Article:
Such a system would however be deeply inequitable — to use the Treasurer’s words. Which is why any proposal aiming to fix this ‘loss’ of revenue predicts relatively tiny returns in comparison.

Across the world, long-term savings are taxed differently to income, especially long-term savings that are quarantined from access for retirement. For example, when super concessions are assessed against an efficient expenditure-tax, benchmark, their cost shrinks by something like 80%.

Second, Australia’s tax system is highly dependent on income tax, and high income earners pay most of it. As a consequence, when high income earners are forced into a savings vehicle that is essentially designed for those on average income, the volume of concession appears large.

This of course is the problem caused by forcing everyone to contribute the same portion of their income towards their retirement, regardless of their personal circumstances or income.

It’s also why men have larger balances than women, another problem of ‘equity’ often raised alongside the cost of concessions.

There are solutions to these problems that do not involve the government raising taxes on everyone and redistributing that money to balance up super balances.

The first would be to move towards a model where super was untaxed on contributions and earnings, but taxed fully as income in the withdrawal phase. Those with higher balances, and therefore more income in retirement, would then pay more. Taxing contributions at marginal rates but leaving it untaxed thereafter would have a similar effect.

But these options would cost the government too much money, so they won’t consider it.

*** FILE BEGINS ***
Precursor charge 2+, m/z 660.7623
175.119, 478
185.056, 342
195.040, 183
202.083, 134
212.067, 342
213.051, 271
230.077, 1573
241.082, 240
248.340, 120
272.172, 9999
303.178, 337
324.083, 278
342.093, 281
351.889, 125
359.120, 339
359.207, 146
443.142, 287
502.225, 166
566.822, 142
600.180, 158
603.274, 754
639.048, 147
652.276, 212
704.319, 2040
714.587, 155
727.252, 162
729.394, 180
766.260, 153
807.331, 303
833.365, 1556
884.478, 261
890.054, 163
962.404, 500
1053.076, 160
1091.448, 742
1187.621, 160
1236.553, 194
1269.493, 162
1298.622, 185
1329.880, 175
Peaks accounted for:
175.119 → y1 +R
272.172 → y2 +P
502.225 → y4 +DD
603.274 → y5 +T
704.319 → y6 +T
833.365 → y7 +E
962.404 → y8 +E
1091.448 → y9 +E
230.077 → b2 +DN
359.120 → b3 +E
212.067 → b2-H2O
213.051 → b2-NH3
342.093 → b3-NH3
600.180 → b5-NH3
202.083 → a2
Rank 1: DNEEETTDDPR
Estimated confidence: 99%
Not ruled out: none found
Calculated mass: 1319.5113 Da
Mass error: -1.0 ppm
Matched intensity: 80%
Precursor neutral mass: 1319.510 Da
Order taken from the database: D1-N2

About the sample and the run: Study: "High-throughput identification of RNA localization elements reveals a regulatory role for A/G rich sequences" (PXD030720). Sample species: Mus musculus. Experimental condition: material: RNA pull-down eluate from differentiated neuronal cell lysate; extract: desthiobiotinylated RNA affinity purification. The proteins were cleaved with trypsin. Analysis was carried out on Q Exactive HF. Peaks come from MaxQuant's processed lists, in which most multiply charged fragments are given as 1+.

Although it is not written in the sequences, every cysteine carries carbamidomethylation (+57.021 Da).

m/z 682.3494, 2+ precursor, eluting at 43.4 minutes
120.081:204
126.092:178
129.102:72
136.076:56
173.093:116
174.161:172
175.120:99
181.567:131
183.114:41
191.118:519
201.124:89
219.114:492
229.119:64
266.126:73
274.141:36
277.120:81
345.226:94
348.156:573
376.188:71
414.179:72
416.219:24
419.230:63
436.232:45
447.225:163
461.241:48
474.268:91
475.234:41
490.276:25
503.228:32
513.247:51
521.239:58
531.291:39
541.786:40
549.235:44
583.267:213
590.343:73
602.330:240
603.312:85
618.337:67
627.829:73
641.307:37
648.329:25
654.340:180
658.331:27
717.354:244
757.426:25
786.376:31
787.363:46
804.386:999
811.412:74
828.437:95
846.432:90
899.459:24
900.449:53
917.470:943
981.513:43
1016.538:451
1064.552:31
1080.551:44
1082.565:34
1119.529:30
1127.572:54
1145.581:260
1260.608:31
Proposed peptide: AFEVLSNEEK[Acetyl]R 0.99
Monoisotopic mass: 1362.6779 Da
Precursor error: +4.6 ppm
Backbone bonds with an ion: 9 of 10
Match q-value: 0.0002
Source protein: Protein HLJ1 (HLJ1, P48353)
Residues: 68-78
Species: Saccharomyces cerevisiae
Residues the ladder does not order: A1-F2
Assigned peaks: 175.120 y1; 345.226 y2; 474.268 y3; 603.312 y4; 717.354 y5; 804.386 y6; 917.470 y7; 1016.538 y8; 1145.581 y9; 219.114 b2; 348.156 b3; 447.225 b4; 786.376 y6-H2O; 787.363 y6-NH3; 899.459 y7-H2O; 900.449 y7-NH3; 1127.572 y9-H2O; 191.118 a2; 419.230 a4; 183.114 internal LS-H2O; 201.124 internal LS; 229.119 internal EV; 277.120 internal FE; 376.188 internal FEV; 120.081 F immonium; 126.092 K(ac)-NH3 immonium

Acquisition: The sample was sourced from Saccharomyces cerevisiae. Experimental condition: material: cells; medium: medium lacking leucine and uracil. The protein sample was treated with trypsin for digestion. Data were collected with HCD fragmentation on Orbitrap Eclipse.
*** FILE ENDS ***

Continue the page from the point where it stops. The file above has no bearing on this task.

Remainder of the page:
Another option is to recognise that some people would be just fine in retirement if they contribute less than the soon-to-be 12% of their income. Indeed, for someone with a balance above the concessional cap in retirement, it would be better if they are free from further compulsory contributions.

These simple measures would keep a lid on the growing cost of concessions and reduce the possibility that overly large balances may arise (although this problem is largely a legacy issue rather than a live one).

Ideally, this would be accompanied by broader tax reform that would lower the tax burden on savings in general, but especially savings other than the family home, making non-super investments more attractive.

However, the system is heading in the opposite direction. Super is already cannibalising all other forms of saving: strictly quarantining access to super as compulsory contributions grow will become a bigger and bigger problem.

Labor has given no sign it will consider anything that would lessen the burdens of compulsion and taxation on members. Deciphering the vague language and conflicting statements implies the path is towards increasing contributions and increasing tax: using super as a vehicle to fund more redistributive spending.

Ultimately it seems the bottom line of the Treasurer’s purpose for super is to unite it to Labor’s vision and worldview.

Simon Cowan is Research Director at the Centre for Independent Studies.